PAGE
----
Hate is a strong word. But, great heavens, the paper is bloody irritating. Irritating in the way of a bright teenager who plays the idiot in class, fearing that to expose his intellect would make him seem less cool.
Snooty people who don't read the Sun love to portray it as a comic written by imbeciles for imbeciles. They couldn't be more wrong. It is put together by intelligent people who don't talk down to their readers, readers who are too often discounted as layabouts with IQs in double figures.
Yes, there's a lot of soap, showbiz and sex - plus, of course, those women in varying states of undress. But this is a paper with an extremely high story count - and many of its stories are important. Some of them even relate to foreign affairs.
Politics and business are treated seriously. The employment page offers practical guidance to the jobless; health and diet advice is commonsense. Critics are knowledgeable: the Something for the Weekend Friday arts section covers sophisticated music and film, not just chart fodder and blockbusters.
Efforts are also made to explain in plain English the background to issues that suddenly burst into the public consciousness.
Today, for example, it looks into fracking in Lancashire. This is something the paper supports, but local planners are seeking to block Cuadrilla's application to mine shale gas in the area. The coverage is opinionated and too one-sided. But, then again, the coverage is on the opinion page.
Quite, detractors might say. The paper's so rightwing, so biased.
Dur, yes. Its editorial stance is conservative, anti-Europe, pro-market, reflecting the view of its proprietor. Isn't that what papers do? Reflect the views of their owners? That's how it works, folks. Proprietors are hardly likely to appoint editors and executives with diametrically opposing views, are they? But when the proprietor is Keith Rupert Murdoch, that becomes a sin.
The Telegraph, Mail, Mirror, Express, Guardian all follow the agendas set by their owners. Some do it in a po-faced way, some stridently, some have built a business on outraged disdain for the very people they sell to. The Sun at least has warmth and wit. It understands and relates to its readers.
We have, however, seen the all-pervasive influence of the Great Satan, influencer of politicians, wheeler of deals.
| || |
Last Monday the woman on page three was wearing underwear. On Tuesday the Times reported that the topless feature had been "quietly dropped", after 44 years, on orders from on high in New York. The story made headlines on BBC radio news bulletins all day - in some instances ahead of the Isis threat to kill two Japanese hostages if a ransom were not paid.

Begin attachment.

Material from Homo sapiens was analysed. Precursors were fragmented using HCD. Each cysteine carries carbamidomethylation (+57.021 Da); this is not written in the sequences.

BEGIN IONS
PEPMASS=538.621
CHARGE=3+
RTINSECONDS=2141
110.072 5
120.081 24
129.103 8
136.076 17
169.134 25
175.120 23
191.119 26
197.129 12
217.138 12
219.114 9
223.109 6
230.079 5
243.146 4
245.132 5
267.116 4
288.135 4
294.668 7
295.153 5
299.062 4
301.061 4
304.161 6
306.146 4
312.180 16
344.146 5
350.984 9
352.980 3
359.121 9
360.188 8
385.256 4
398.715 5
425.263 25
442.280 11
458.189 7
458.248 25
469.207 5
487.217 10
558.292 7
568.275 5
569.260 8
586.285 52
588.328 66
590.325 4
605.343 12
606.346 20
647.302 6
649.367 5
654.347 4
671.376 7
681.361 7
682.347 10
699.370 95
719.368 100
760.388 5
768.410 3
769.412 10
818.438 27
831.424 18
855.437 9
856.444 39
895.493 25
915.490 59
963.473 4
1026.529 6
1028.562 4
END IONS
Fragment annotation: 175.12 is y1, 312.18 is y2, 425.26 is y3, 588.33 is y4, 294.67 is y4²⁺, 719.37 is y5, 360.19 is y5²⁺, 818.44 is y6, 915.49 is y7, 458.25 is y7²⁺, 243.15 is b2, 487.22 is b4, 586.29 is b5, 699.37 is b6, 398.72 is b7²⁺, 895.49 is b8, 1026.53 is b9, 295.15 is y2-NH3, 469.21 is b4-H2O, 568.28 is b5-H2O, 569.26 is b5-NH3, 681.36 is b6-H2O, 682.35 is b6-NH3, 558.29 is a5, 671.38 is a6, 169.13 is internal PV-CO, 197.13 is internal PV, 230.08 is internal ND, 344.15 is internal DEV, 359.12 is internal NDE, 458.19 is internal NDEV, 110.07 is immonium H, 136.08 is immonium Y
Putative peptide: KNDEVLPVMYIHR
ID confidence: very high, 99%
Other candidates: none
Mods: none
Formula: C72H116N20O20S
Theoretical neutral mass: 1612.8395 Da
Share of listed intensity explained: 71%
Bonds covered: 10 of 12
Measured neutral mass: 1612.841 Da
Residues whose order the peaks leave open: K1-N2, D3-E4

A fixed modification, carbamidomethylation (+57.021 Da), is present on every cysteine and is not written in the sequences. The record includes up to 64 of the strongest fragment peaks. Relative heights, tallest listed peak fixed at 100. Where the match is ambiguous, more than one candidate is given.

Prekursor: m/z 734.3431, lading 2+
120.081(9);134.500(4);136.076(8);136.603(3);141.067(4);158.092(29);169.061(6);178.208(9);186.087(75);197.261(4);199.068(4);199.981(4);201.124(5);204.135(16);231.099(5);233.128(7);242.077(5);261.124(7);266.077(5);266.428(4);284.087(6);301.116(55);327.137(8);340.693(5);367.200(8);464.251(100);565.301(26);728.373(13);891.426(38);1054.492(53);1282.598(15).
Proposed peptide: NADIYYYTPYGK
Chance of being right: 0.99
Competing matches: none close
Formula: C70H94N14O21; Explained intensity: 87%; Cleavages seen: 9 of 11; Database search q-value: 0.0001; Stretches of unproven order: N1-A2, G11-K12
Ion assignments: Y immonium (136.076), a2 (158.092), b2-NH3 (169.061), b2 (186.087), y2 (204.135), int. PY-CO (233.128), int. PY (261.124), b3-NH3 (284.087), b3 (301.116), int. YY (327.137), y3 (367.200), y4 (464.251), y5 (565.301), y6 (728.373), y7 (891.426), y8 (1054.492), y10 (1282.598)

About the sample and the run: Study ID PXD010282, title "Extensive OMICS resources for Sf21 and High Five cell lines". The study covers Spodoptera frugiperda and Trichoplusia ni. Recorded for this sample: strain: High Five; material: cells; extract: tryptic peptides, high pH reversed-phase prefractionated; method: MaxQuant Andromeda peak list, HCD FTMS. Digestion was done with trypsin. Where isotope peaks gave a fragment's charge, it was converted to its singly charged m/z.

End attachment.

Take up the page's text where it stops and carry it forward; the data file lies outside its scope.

Twitter went wild. No More Page Three campaigners celebrated victory. The rest of Fleet Street went into overdrive, hauling into service any and every female commentator it could find (men, apart from the Independent's Simon Kelner, were apparently not allowed a view). The Guardian ran a highbrow voxpop that included soundbites from the likes of Katharine Whitehorn and Polly Toynbee. Comment threads ran into the thousands.
And all the while, the Sun kept its counsel. No comment, no comment, no comment. "It's wild speculation."
Today Nicole, 22, from Bournemouth appears in the usual slot, braless and winking under the heading "Corrections and clarifications". The presentation and caption writing is pitch perfect.
While the heavies are left huffing and puffing, the Star will be mourning the loss of what seemed a golden opportunity to pick up disaffected Sun readers. Its front page today declared "We love page 3" and to prove it there were 12 breasts on the first inside right-hander.
"I'll never believe the Sun again," one woman tweeted. Excuse me? The Sun didn't say it had dropped page three boobs.
And to those campaigners who saw Monday's paper as a victory, how great a difference is there between women parading their bosoms unrestrained or bursting out of a basque? Are they not equally demeaning? (If you need assistance in this judgment, compare the pictures on SubScribe's OpEd page yesterday.)
SubScribe thinks that Rosie in her bra and suspenders on Monday was the support act, sent on to test the audience. We may have to wait for the headliners - but not for long.
The Sun now has the results of its free market research. We can be pretty sure that bare boobs will vanish from page three, but they will do so without the paper appearing to have surrendered to a "spoilsport" campaign.
In the meantime, the Sun has had a bit of fun. And that's what it's best at.
Editor's blog: The beginning of the end?
SubScribe: Women of note
PostScript: There is, of course, a far more serious side to the production of the Sun, as seen today by the decision to order a retrial of four of the paper's journalists on charges of illegally paying public officials for information.
The four men were arrested between 2011 and 2013 and have gone through a three-month trial based largely on evidence provided to the prosecution by News International, now News UK. Two of their colleagues were acquitted during the proceedings at Kingston Crown Court and all four facing retrial were cleared of at least one charge.
The defence argued that the six had been "thrown to the wolves" by their employers. Rebekah Brooks openly admitted to a committee of MPs that the newspaper paid police officers for tips on stories, and successive trials - which resulted in both guilty and not guilty verdicts - have heard that, as editor, she took control of cash payments.
Neither Brooks nor her deputy and successor Dominic Mohan has been charged in relation to these historical payments, which all now accept were wrong.
In the light of all that, and the cost to the public purse, is it really in the public interest for the Sun four to go on trial again?
SubScribe: "Staff sacrificed to save Brooks and NI"